Types of Stem Cells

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Stem cells are the most basic type of cell. They are ‘unspecialized’ cells that are the building blocks of other types of cells. They give rise to all cells with specialized functions, such as blood, bone, brain and heart cells. They are also capable of dividing and self-renewing for long periods of time. These features make them different from any other type of human cell.

The flexibility and endurance of stem cells makes them useful for medical treatments. Today, stem cell transplant is an option for people with bone marrow and blood-related diseases, such as leukemia. Stem cell research is actively exploring other potential uses of stem cells. In the future, stem cell therapy may be available for a variety of medical problems. The possibilities are theoretically limitless once scientists can reliably harness the power of these cells.

To understand stem cell therapy, it helps to start with understanding the types of stem cells. Scientists can use stem cells from the body to grow a stem cell line in a laboratory. A cell line is a uniform group, or population of cells. Once they establish a stem cell line, it will essentially last forever. The usefulness of the line in treating different medical conditions depends on the type of stem cell. Today worldwide, there are several hundred stem cell lines, predominantly derived from embryos.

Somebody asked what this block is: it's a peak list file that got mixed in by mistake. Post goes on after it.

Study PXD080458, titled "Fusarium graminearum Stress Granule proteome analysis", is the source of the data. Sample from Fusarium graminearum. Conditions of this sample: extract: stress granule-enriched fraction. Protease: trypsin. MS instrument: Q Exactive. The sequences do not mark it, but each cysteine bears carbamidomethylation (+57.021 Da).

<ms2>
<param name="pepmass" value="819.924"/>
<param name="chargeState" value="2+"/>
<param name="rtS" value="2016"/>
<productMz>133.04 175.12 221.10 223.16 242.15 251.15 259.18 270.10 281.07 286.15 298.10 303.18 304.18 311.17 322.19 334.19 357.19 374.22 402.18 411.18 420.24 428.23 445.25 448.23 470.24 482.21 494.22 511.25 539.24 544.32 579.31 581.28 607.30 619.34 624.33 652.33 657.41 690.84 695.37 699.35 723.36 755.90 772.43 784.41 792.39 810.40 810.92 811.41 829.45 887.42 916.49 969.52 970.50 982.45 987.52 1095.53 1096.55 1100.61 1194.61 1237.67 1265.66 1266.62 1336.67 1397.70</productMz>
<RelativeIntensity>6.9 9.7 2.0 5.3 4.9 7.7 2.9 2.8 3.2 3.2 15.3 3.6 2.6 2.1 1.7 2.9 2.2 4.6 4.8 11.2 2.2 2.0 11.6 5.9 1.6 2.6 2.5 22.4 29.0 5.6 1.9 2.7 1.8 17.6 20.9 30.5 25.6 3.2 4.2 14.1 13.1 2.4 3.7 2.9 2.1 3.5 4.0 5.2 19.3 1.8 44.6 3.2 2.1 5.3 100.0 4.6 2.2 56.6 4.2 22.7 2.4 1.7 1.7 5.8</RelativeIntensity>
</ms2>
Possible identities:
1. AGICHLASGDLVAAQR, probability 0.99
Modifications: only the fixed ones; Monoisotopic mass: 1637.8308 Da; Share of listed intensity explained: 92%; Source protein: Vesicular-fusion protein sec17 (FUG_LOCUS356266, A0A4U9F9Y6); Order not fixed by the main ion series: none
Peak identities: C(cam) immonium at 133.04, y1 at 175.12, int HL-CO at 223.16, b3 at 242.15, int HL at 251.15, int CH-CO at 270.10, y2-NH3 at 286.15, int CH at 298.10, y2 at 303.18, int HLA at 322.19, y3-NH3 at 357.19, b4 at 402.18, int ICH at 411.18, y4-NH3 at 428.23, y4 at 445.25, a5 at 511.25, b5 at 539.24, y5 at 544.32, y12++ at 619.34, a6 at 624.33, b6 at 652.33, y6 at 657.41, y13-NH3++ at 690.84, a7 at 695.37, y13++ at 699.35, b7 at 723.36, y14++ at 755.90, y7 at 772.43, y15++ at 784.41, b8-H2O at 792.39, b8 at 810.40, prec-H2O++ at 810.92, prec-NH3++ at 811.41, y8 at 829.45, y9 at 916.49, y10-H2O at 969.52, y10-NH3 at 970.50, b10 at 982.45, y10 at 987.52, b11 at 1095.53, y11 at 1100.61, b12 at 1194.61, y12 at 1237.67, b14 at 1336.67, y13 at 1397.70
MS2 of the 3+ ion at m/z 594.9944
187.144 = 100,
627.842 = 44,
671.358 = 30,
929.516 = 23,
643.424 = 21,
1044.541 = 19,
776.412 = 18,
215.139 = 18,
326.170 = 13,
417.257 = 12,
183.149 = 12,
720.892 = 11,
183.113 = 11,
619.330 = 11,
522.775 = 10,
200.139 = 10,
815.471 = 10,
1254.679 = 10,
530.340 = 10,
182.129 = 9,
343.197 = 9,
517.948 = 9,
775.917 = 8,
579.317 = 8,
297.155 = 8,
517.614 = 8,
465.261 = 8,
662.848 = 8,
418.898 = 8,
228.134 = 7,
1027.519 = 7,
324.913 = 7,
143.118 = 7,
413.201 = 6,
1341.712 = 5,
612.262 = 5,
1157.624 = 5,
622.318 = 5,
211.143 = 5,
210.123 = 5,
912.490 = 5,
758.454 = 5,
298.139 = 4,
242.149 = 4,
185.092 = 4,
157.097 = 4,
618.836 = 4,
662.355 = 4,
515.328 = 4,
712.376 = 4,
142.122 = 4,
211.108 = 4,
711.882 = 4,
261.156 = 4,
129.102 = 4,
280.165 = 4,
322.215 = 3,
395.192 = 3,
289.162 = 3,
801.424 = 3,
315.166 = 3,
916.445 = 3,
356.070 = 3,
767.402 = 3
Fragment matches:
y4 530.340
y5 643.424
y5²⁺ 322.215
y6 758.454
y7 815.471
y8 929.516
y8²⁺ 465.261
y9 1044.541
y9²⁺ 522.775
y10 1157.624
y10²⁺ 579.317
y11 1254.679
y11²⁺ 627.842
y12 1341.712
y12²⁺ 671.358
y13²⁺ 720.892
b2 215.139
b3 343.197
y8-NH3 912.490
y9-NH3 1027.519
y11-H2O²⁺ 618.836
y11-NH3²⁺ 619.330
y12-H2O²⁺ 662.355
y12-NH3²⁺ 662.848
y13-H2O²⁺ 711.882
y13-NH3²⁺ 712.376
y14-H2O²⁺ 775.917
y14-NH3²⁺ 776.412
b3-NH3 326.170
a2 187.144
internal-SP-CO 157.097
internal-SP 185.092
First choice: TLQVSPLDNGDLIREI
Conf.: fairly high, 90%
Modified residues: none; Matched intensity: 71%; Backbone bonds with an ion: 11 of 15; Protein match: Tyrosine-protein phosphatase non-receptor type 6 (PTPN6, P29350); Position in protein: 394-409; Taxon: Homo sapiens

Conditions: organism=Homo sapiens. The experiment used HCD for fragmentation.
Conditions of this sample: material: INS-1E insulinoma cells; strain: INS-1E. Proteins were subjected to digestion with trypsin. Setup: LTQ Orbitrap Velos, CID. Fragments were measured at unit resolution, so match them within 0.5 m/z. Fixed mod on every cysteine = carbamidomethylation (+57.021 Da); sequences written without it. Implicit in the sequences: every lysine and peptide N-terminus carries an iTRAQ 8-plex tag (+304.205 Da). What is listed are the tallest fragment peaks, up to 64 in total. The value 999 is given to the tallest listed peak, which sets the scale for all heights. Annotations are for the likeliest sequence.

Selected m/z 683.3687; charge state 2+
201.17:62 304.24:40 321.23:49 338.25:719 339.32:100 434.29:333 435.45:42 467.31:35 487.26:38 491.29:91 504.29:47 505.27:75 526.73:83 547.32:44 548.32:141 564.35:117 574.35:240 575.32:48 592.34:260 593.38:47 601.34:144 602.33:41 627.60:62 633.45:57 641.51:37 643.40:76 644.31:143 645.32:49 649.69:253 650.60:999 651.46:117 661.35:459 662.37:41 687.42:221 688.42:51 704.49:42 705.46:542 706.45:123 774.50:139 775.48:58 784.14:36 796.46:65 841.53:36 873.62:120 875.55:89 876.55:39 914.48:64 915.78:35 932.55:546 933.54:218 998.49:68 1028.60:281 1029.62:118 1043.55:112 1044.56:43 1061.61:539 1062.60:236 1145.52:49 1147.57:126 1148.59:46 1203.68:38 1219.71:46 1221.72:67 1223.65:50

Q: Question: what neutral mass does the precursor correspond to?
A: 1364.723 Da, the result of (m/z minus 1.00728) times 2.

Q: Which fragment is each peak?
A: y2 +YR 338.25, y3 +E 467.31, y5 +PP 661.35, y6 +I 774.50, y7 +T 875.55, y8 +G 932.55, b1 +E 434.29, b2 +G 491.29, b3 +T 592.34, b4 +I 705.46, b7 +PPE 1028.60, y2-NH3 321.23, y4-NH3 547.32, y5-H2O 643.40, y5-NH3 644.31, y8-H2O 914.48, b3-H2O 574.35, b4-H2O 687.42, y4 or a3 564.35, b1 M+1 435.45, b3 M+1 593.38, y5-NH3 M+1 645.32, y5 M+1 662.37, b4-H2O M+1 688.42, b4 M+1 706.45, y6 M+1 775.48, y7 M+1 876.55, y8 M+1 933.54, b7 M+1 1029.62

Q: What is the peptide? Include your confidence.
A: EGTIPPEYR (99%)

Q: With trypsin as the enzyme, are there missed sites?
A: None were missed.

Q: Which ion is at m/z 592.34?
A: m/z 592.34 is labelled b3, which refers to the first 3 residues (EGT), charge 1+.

Embryonic Stem Cells

Embryonic stem cells come from a human embryo that is 3 to 5 days old. This is the most versatile form of stem cell. They are pluripotent cells. This means they can divide into more stem cells or go on to become any and every type of cell in a developing fetus.

Most embryonic stem cells are from extra, unused embryos created in an IVF (in vitro fertilization) lab. They are donated for research purposes. However, this raises ethical questions and concerns about using this type of stem cell for medical treatments.

One challenge in using embryonic stem cells is controlling differentiation—the process of an unspecialized stem cell becoming a specialized cell, such as a heart muscle cell. Scientists have been studying this process for many years. They have had some success manipulating the process. They call this directed differentiation. For example, they have been able to direct the process to make insulin-secreting cells. Once they can reliably control the process, scientists may be able to develop treatments for an array of medical conditions.

Another challenge with embryonic stem cells is the body’s immune system. Transplanting cells that are not your own into your body can trigger an immune response. The immune system attacks these cells as foreign invaders and destroys them. Scientists must find a way around this problem before widespread use is possible.

Adult Stem Cells

Adult stem cells are present in your body today. However, they are multipotent, or tissue-specific cells. This means they have less flexibility for change than embryonic cells. They can only give rise to the different cells of a specific organ or tissue. The purpose of adult stem cells is for repair and regeneration. This is how your skin heals from a cut and how the liver can regrow.